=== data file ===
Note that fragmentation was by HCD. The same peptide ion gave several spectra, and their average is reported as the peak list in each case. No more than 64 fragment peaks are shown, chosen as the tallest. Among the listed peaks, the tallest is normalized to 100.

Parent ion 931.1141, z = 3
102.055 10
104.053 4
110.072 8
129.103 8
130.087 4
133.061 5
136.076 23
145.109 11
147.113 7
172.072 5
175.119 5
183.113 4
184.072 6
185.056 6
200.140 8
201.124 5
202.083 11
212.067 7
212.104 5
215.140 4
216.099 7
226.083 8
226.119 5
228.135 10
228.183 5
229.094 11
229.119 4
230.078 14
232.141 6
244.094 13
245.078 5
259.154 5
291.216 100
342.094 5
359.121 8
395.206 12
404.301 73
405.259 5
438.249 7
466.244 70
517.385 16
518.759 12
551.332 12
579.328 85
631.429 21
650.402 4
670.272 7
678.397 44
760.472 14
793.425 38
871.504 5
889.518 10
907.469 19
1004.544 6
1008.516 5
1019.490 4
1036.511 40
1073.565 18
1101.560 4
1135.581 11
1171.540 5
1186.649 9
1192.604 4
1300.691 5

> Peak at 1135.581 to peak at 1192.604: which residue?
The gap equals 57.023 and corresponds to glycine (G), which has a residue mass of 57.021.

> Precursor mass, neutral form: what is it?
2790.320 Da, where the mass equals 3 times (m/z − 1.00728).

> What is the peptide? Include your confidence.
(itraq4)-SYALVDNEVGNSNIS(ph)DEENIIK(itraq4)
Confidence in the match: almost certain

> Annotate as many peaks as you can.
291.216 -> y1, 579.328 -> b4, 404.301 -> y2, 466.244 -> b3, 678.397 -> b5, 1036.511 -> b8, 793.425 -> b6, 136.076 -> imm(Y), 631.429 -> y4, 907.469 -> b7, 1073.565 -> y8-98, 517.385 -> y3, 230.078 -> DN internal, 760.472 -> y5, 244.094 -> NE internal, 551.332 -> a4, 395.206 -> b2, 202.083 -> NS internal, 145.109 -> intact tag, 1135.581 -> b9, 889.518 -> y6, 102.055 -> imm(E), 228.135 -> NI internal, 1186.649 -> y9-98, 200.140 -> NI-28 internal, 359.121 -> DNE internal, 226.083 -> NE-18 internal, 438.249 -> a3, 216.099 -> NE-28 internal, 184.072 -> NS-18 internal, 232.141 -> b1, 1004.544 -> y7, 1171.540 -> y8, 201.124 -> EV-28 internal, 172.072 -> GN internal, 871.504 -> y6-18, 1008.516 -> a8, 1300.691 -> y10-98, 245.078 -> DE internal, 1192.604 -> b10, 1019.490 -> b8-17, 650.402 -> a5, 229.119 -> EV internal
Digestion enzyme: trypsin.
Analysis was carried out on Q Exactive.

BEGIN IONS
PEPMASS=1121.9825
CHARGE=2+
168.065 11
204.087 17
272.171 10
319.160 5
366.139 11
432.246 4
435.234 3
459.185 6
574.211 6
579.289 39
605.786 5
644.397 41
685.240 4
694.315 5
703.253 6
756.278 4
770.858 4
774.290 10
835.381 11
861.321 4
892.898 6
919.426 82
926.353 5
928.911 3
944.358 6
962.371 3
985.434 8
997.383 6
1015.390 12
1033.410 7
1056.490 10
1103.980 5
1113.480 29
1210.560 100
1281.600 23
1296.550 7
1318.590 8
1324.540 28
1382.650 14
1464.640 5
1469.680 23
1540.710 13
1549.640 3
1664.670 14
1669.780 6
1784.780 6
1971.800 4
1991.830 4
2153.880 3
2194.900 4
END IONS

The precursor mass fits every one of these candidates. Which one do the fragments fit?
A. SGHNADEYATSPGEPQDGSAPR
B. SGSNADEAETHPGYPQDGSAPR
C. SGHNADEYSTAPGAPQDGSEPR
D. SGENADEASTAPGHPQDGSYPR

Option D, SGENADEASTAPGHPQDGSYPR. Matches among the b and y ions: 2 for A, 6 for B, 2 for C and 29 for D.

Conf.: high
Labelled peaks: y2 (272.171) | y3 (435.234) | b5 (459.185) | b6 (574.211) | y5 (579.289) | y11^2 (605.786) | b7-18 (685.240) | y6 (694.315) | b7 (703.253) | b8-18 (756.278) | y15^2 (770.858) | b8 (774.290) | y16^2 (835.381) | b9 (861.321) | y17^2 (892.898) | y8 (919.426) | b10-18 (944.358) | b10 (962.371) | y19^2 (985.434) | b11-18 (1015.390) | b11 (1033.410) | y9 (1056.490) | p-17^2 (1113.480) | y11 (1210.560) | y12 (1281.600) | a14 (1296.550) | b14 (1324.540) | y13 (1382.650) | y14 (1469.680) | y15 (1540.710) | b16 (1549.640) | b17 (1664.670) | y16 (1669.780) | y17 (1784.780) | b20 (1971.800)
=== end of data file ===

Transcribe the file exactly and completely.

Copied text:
Note that fragmentation was by HCD. The same peptide ion gave several spectra, and their average is reported as the peak list in each case. No more than 64 fragment peaks are shown, chosen as the tallest. Among the listed peaks, the tallest is normalized to 100.

Parent ion 931.1141, z = 3
102.055 10
104.053 4
110.072 8
129.103 8
130.087 4
133.061 5
136.076 23
145.109 11
147.113 7
172.072 5
175.119 5
183.113 4
184.072 6
185.056 6
200.140 8
201.124 5
202.083 11
212.067 7
212.104 5
215.140 4
216.099 7
226.083 8
226.119 5
228.135 10
228.183 5
229.094 11
229.119 4
230.078 14
232.141 6
244.094 13
245.078 5
259.154 5
291.216 100
342.094 5
359.121 8
395.206 12
404.301 73
405.259 5
438.249 7
466.244 70
517.385 16
518.759 12
551.332 12
579.328 85
631.429 21
650.402 4
670.272 7
678.397 44
760.472 14
793.425 38
871.504 5
889.518 10
907.469 19
1004.544 6
1008.516 5
1019.490 4
1036.511 40
1073.565 18
1101.560 4
1135.581 11
1171.540 5
1186.649 9
1192.604 4
1300.691 5

> Peak at 1135.581 to peak at 1192.604: which residue?
The gap equals 57.023 and corresponds to glycine (G), which has a residue mass of 57.021.

> Precursor mass, neutral form: what is it?
2790.320 Da, where the mass equals 3 times (m/z − 1.00728).

> What is the peptide? Include your confidence.
(itraq4)-SYALVDNEVGNSNIS(ph)DEENIIK(itraq4)
Confidence in the match: almost certain

> Annotate as many peaks as you can.
291.216 -> y1, 579.328 -> b4, 404.301 -> y2, 466.244 -> b3, 678.397 -> b5, 1036.511 -> b8, 793.425 -> b6, 136.076 -> imm(Y), 631.429 -> y4, 907.469 -> b7, 1073.565 -> y8-98, 517.385 -> y3, 230.078 -> DN internal, 760.472 -> y5, 244.094 -> NE internal, 551.332 -> a4, 395.206 -> b2, 202.083 -> NS internal, 145.109 -> intact tag, 1135.581 -> b9, 889.518 -> y6, 102.055 -> imm(E), 228.135 -> NI internal, 1186.649 -> y9-98, 200.140 -> NI-28 internal, 359.121 -> DNE internal, 226.083 -> NE-18 internal, 438.249 -> a3, 216.099 -> NE-28 internal, 184.072 -> NS-18 internal, 232.141 -> b1, 1004.544 -> y7, 1171.540 -> y8, 201.124 -> EV-28 internal, 172.072 -> GN internal, 871.504 -> y6-18, 1008.516 -> a8, 1300.691 -> y10-98, 245.078 -> DE internal, 1192.604 -> b10, 1019.490 -> b8-17, 650.402 -> a5, 229.119 -> EV internal
Digestion enzyme: trypsin.
Analysis was carried out on Q Exactive.

BEGIN IONS
PEPMASS=1121.9825
CHARGE=2+
168.065 11
204.087 17
272.171 10
319.160 5
366.139 11
432.246 4
435.234 3
459.185 6
574.211 6
579.289 39
605.786 5
644.397 41
685.240 4
694.315 5
703.253 6
756.278 4
770.858 4
774.290 10
835.381 11
861.321 4
892.898 6
919.426 82
926.353 5
928.911 3
944.358 6
962.371 3
985.434 8
997.383 6
1015.390 12
1033.410 7
1056.490 10
1103.980 5
1113.480 29
1210.560 100
1281.600 23
1296.550 7
1318.590 8
1324.540 28
1382.650 14
1464.640 5
1469.680 23
1540.710 13
1549.640 3
1664.670 14
1669.780 6
1784.780 6
1971.800 4
1991.830 4
2153.880 3
2194.900 4
END IONS

The precursor mass fits every one of these candidates. Which one do the fragments fit?
A. SGHNADEYATSPGEPQDGSAPR
B. SGSNADEAETHPGYPQDGSAPR
C. SGHNADEYSTAPGAPQDGSEPR
D. SGENADEASTAPGHPQDGSYPR

Option D, SGENADEASTAPGHPQDGSYPR. Matches among the b and y ions: 2 for A, 6 for B, 2 for C and 29 for D.

Conf.: high
Labelled peaks: y2 (272.171) | y3 (435.234) | b5 (459.185) | b6 (574.211) | y5 (579.289) | y11^2 (605.786) | b7-18 (685.240) | y6 (694.315) | b7 (703.253) | b8-18 (756.278) | y15^2 (770.858) | b8 (774.290) | y16^2 (835.381) | b9 (861.321) | y17^2 (892.898) | y8 (919.426) | b10-18 (944.358) | b10 (962.371) | y19^2 (985.434) | b11-18 (1015.390) | b11 (1033.410) | y9 (1056.490) | p-17^2 (1113.480) | y11 (1210.560) | y12 (1281.600) | a14 (1296.550) | b14 (1324.540) | y13 (1382.650) | y14 (1469.680) | y15 (1540.710) | b16 (1549.640) | b17 (1664.670) | y16 (1669.780) | y17 (1784.780) | b20 (1971.800)